Schedule. — (Substances Referred to in This Act.)

Orders of the Day — Drugs (Prevention of Misuse) Bill – in the House of Commons at 12:00 am on 22nd June 1964.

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11.15 p.m.

Photo of Mr Christopher Woodhouse Mr Christopher Woodhouse , Oxford

I beg to move, in page 8, line 8, after "ephedrine", to insert "N-ethylephedrine".

Perhaps it would be convenient, Mr. Speaker, to discuss at the same time the following two Amendments in the name of my right hon. Friend.

Photo of Mr Christopher Woodhouse Mr Christopher Woodhouse , Oxford

These are Amendments to create the exceptions to the list of substances in the Schedule and they therefore have the effect of removing substances from it. I make this point in relation to the remarks of the hon. Member for St. Pancras, North (Mr. K. Robinson) just now. They will, of course, in future circumstances, be subject to the negative and not the affirmative Resolution procedure.

The Amendments arise because of consultations with the pharmaceutical industry, in the course of which various suggestions were made to the Home Office for the exclusion of preparations containing amphetamine-like substances which had no harmful effects. Five substances are already listed at the end of paragraph 3 of the Schedule which come within the scope of the first part of that paragraph, but which are accepted as not having harmful effects. As a result of the consultations, it is now proposed to make exceptions of the three further substances whose names I will not attempt to recite, but which are equally free from harmful effect.

Photo of Mr Norman Cole Mr Norman Cole , Bedfordshire South

I protested in Standing Committee that this is now becoming quite ridiculous. One of these substances has the name tropic acid N-ethyl-N-(γ-picolyl) amide. This is not a technical Bill for the entertainment of chemists, but to stop a noxious trade. Surely there is a method by which the proprietary names of these substances can be put into the Schedule as a guide to the average constable about what are the recognisable features of these tablets. Is it really expected that the average constable will go around with a piece of paper, printed by the police force, on which there will be these various names which are quite unpronounceable and un-understandable even by many chemists.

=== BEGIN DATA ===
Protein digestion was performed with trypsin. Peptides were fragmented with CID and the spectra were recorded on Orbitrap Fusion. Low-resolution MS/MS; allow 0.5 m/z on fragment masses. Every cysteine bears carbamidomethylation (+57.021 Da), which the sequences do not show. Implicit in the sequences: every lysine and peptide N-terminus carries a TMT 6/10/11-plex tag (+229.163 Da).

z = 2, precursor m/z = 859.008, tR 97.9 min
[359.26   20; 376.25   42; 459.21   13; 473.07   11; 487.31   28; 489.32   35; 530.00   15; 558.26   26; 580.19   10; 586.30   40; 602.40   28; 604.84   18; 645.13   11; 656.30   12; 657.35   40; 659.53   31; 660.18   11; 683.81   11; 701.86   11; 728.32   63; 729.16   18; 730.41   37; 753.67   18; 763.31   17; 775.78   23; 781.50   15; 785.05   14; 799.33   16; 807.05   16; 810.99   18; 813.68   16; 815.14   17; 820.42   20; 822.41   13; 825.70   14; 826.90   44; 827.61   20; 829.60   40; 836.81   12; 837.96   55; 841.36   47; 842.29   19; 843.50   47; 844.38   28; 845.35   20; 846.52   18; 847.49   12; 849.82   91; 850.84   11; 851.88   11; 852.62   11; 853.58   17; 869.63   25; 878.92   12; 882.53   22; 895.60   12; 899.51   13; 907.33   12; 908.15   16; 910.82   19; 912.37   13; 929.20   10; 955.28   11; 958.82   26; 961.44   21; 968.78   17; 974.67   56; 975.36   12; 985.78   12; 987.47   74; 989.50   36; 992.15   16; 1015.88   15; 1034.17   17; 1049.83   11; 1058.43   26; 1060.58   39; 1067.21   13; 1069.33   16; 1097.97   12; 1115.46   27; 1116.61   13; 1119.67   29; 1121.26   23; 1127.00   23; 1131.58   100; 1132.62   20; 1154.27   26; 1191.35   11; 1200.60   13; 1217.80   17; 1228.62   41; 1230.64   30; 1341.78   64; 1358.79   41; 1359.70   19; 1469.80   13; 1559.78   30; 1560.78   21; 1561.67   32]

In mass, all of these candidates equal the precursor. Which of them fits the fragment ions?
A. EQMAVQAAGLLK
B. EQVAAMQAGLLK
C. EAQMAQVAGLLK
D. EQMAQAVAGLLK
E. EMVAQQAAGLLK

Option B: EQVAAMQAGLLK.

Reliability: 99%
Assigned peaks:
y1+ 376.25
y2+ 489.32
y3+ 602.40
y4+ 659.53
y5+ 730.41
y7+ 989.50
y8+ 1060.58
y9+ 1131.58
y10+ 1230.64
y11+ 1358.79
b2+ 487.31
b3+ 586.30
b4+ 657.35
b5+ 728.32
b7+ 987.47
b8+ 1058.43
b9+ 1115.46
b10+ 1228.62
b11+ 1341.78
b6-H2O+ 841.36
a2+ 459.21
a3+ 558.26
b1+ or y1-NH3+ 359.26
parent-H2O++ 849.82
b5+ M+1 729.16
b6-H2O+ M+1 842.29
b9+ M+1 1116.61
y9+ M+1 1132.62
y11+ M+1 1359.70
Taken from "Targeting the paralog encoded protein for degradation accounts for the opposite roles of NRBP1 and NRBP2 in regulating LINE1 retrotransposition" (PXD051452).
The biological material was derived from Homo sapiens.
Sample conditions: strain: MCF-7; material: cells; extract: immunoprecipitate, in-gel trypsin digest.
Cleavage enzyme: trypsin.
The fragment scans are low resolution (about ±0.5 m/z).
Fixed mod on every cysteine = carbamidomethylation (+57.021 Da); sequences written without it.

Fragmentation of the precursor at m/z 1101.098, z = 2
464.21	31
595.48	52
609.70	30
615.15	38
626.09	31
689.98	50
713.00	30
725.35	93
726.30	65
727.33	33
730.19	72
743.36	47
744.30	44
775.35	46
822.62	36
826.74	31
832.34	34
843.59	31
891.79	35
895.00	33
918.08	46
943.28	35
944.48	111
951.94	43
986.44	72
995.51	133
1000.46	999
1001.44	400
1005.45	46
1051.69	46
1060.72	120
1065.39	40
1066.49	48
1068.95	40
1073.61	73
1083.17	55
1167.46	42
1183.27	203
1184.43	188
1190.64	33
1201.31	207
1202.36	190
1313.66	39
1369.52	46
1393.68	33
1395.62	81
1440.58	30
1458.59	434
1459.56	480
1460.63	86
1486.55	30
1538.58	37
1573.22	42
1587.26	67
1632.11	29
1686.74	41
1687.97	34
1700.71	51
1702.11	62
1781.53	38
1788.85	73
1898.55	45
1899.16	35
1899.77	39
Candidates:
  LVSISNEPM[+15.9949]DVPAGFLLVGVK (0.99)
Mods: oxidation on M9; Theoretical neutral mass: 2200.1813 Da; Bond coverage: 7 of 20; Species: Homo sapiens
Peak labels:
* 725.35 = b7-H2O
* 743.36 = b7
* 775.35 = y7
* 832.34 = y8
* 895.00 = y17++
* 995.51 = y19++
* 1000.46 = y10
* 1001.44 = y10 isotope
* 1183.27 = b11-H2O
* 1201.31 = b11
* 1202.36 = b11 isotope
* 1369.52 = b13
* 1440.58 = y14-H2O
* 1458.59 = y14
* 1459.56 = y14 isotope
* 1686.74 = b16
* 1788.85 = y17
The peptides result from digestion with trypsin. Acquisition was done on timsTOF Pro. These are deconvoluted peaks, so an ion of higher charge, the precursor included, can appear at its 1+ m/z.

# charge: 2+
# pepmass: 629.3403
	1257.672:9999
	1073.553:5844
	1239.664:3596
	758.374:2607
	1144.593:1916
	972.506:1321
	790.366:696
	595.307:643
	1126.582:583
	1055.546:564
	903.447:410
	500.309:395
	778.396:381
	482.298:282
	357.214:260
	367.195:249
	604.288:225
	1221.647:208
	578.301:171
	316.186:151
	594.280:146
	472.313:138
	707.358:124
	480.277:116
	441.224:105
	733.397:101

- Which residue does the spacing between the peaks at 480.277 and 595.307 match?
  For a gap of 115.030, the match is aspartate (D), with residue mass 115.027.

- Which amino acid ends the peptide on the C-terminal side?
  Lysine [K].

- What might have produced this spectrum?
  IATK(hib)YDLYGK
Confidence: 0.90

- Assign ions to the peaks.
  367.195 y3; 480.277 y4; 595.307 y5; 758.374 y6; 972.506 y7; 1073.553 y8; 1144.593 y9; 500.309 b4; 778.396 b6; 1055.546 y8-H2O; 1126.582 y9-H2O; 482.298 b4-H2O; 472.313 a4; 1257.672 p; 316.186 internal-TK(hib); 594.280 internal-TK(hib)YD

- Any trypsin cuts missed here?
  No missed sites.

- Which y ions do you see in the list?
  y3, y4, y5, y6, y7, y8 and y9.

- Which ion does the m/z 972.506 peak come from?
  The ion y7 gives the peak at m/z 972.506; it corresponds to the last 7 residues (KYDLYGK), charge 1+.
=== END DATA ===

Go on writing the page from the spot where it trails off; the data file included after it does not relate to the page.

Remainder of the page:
I know that these things have to be specified, but surely it should have been possible, even with all this rigmarole, to have put the proprietary names afterwards. We all know that "purple hearts" are drinamyl and there are similar names for the other tablets. I ask for a simple method to be found by which people outside the House can know what we are discussing when we speak of these things, let alone the police constable who may have to deal with them.

We are very fussy about how and when a constable shall make an arrest, but then we have this double-Dutch that only, a comparatively few qualified chemists can understand. I make no apology for making this protest again, even at this late hour. By all means let us use these names for identification, but let us also have the proprietary names in as well.

Amendment agreed to.

Further Amendments made: In page 8, line 8, at end insert, "oxethazaine".

In line 9, leave out "and prenylamine" and insert: , prenylamine and tropic arid N-ethyl-N-(γ-picolyl) amide".—[Mr. Woodhouse.]

Bill read the Third time and passed.